However, other kinds of automatic doors can also be dangerous. Regardless of whether they are slide or swinging doors, they are using strong propulsion mechanisms to move a large, heavy object which – if it hits you – will likely cause you some pretty unpleasant injuries. Automatic doors have been associated with anything from scrapes to broken bones, and even to head traumas. Perhaps because they are such a common part of everyday life, we do not generally view them as dangerous objects, and forget how much weight and power they wield.

Although automatic doors are built to a high safety standard and have many features which are designed to prevent injury, they – like anything in life – are not fail-proof. In general, accidents caused by automatic doors tend to be the result of improper maintenance, or a bad initial installation.


Automatic doors depend on sensors to know when to open and close, so if these sensors malfunction for any reason, the doors don’t know when you’re approaching, on the threshold, or have safely passed through. This is what causes them to close too quickly, not open at all, or any other unexpected behaviours which could result in you getting injured. It could be that the sensors were badly aligned, or that they have been knocked, or that they are damaged and unable to function properly. Without these sensors, automatic doors become very dangerous.

Many establishments do not maintain automatic doors well, and fail to schedule regular maintenance checks with reliable, qualified companies. Often the doors are fitted with minimal reference to the manufacturer’s guidelines, and may never have worked properly from the date of their installation. Alternatively, a sensor may have disconnected, or the door controls may have been improperly adjusted, meaning that they open or close too quickly to be safe.

Companies often do not implement safety checks on doors, and may not attend to a door even if they know it’s causing problems. Like many patrons, company owners may not realise what a danger automatic doors can pose, and therefore may be negligent in taking action.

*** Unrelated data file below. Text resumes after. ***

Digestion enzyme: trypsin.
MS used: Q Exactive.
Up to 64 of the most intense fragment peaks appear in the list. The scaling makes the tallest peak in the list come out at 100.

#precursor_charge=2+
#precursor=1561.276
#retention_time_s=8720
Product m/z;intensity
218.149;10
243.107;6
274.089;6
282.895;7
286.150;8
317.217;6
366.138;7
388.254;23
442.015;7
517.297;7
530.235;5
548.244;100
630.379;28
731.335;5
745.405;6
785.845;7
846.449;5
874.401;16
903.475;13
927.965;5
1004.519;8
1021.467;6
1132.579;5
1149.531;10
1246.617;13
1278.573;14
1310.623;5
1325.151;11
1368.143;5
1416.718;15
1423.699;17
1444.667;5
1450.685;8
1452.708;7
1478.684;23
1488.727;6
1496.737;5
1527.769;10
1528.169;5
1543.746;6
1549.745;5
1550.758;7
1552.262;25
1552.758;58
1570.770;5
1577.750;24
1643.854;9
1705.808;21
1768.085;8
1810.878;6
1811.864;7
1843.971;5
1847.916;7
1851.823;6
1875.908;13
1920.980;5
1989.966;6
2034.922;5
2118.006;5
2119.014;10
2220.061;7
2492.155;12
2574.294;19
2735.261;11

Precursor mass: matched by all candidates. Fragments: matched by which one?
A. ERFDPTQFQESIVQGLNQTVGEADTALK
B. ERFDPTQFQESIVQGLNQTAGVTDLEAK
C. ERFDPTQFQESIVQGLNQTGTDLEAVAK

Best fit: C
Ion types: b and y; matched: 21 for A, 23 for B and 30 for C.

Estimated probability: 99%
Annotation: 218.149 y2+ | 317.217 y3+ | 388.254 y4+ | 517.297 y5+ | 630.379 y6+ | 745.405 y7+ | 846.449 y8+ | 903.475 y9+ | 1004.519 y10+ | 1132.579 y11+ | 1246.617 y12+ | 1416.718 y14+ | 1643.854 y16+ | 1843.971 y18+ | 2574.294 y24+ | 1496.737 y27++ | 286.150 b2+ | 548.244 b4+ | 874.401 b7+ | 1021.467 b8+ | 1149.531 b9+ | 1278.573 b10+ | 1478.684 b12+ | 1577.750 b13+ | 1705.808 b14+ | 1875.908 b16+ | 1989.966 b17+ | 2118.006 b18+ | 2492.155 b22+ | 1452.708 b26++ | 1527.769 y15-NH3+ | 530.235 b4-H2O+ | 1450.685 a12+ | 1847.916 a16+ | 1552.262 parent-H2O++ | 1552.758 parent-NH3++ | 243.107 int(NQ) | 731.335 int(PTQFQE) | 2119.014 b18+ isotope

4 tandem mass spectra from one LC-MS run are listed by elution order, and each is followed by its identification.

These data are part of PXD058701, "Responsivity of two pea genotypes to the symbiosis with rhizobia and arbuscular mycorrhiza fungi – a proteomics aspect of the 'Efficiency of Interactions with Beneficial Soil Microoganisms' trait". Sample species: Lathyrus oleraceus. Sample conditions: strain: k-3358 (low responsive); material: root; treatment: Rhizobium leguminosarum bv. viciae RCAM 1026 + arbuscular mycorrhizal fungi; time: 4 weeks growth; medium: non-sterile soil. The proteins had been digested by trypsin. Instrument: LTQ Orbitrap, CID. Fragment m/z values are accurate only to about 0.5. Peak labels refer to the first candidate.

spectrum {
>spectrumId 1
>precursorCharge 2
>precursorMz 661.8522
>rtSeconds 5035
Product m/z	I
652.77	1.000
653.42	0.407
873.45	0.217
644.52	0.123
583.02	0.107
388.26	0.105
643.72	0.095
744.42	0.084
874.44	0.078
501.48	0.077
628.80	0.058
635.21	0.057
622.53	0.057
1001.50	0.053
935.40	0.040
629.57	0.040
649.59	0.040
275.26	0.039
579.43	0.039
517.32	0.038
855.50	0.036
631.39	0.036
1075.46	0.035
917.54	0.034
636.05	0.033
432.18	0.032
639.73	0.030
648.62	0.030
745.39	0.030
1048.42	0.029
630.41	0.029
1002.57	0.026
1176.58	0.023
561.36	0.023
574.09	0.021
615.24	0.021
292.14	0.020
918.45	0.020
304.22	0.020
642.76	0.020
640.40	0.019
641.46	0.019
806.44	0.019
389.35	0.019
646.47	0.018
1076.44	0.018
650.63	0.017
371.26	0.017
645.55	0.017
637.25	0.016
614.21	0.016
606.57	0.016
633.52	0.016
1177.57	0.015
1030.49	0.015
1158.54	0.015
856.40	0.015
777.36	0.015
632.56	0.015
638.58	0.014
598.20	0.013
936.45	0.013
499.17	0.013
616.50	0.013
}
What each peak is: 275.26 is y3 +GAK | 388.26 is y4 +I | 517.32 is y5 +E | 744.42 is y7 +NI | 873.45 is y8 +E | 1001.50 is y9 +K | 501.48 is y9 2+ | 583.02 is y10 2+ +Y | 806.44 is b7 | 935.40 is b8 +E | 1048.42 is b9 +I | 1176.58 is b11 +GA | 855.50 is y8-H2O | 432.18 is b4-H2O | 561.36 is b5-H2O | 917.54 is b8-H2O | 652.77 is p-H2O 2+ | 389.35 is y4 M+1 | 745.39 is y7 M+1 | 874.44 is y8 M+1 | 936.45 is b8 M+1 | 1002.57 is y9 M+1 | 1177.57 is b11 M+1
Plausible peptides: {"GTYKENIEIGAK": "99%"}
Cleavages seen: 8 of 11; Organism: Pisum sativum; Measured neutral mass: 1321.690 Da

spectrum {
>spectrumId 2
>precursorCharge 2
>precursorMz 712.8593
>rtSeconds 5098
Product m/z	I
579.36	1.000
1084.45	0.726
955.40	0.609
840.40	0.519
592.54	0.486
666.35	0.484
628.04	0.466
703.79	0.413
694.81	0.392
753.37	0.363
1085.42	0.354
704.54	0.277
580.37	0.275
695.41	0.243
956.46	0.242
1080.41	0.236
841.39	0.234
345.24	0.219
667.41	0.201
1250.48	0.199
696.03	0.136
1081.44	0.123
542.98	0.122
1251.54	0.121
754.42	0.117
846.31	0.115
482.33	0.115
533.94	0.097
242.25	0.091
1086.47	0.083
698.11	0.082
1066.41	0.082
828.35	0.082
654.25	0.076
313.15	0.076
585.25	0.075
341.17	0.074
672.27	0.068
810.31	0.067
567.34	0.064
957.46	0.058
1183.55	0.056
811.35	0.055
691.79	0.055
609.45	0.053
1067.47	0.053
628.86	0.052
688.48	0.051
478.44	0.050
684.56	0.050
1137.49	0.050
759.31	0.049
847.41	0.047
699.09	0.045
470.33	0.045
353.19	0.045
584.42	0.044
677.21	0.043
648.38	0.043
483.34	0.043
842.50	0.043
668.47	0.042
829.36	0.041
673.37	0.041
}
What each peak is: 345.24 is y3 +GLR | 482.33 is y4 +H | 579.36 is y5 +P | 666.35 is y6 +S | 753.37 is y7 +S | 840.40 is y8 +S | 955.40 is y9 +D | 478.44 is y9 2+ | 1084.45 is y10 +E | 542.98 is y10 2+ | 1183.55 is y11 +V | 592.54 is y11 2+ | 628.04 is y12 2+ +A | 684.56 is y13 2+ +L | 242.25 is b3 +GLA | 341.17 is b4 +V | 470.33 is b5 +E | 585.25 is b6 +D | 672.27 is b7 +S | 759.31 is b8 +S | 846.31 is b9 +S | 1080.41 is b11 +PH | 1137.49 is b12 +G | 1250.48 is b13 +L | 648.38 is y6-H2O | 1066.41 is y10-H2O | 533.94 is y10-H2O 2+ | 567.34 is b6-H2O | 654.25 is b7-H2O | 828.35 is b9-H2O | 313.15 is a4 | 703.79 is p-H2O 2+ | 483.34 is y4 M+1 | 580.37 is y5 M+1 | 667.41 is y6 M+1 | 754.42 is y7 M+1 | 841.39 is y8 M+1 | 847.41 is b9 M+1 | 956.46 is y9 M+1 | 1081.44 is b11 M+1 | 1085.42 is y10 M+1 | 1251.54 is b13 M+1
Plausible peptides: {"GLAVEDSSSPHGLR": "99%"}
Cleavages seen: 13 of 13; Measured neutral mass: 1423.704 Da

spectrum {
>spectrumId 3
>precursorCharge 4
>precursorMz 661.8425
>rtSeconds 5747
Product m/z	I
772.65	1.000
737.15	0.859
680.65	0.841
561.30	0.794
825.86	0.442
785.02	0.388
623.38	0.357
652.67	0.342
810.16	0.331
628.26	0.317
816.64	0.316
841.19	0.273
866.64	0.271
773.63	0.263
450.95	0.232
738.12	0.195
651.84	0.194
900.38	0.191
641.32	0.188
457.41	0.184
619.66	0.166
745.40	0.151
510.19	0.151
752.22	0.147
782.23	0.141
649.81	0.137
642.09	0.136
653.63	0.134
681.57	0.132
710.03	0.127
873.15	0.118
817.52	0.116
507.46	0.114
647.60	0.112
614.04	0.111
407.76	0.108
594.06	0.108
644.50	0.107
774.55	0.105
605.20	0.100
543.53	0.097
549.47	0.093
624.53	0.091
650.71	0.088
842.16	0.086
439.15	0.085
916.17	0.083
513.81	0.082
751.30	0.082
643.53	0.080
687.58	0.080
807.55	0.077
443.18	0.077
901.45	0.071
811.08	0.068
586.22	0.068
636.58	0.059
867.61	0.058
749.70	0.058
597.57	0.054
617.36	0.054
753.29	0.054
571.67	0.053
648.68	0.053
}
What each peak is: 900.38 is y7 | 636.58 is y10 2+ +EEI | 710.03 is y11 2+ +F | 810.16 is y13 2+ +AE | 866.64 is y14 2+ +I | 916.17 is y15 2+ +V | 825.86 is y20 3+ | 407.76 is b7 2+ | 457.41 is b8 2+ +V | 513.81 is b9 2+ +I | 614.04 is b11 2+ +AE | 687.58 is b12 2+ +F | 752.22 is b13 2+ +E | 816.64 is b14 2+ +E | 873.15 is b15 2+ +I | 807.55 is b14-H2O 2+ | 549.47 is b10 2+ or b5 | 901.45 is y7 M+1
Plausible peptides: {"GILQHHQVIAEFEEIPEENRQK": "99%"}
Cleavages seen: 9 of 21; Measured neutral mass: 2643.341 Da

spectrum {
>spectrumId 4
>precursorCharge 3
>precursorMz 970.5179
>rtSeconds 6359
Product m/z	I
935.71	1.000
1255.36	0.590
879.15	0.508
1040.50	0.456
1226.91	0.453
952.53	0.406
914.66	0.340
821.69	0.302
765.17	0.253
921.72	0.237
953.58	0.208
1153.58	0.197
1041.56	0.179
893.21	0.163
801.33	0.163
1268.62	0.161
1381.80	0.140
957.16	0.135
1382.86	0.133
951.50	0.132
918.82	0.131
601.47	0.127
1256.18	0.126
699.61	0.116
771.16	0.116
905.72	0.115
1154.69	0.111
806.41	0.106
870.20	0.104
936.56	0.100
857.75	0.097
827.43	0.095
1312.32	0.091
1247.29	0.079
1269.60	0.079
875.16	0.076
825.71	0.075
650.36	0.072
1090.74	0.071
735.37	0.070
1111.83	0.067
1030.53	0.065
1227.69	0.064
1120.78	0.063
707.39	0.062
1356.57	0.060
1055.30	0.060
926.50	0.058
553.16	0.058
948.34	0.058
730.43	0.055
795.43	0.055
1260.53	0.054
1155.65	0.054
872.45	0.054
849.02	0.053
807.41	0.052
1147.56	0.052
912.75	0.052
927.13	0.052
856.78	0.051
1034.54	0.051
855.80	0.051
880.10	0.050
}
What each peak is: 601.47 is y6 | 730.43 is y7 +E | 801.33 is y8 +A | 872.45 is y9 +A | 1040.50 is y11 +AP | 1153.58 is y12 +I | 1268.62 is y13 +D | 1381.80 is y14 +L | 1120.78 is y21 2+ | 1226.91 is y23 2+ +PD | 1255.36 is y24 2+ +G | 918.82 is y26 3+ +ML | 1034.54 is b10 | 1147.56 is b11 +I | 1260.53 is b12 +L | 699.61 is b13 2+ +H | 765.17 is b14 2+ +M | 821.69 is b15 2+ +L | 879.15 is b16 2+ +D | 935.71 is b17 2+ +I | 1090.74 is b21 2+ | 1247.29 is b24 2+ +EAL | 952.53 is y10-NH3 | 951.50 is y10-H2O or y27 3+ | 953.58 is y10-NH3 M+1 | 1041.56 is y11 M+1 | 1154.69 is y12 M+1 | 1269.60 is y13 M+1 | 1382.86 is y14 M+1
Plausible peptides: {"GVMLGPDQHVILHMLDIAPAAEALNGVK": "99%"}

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It is the responsibility of the owner to ensure that any invitee is protected as far as possible. Customers of a business would count as an invitee; they have come into the establishment for the benefit of the owner, and therefore are owed protection. Just as a company would be considered at fault for unsafe flooring, rickety shelving, improper fire safety protocols, and other safety measures, they will usually be liable if a customer is injured by a door. The injury would not have occurred if the company had observed the proper safety measures, and therefore they are at fault in the eyes of the law.

By scheduling regular checks and monitoring the workings of automatic doors, establishments can improve their safety. Working with reputable companies and well-trained staff who follow manufacturer guidelines can help to ensure that doors operate correctly, keeping the patrons safe. Any door which is not working should be immediately attended to, and patrons should be redirected and warned of the danger.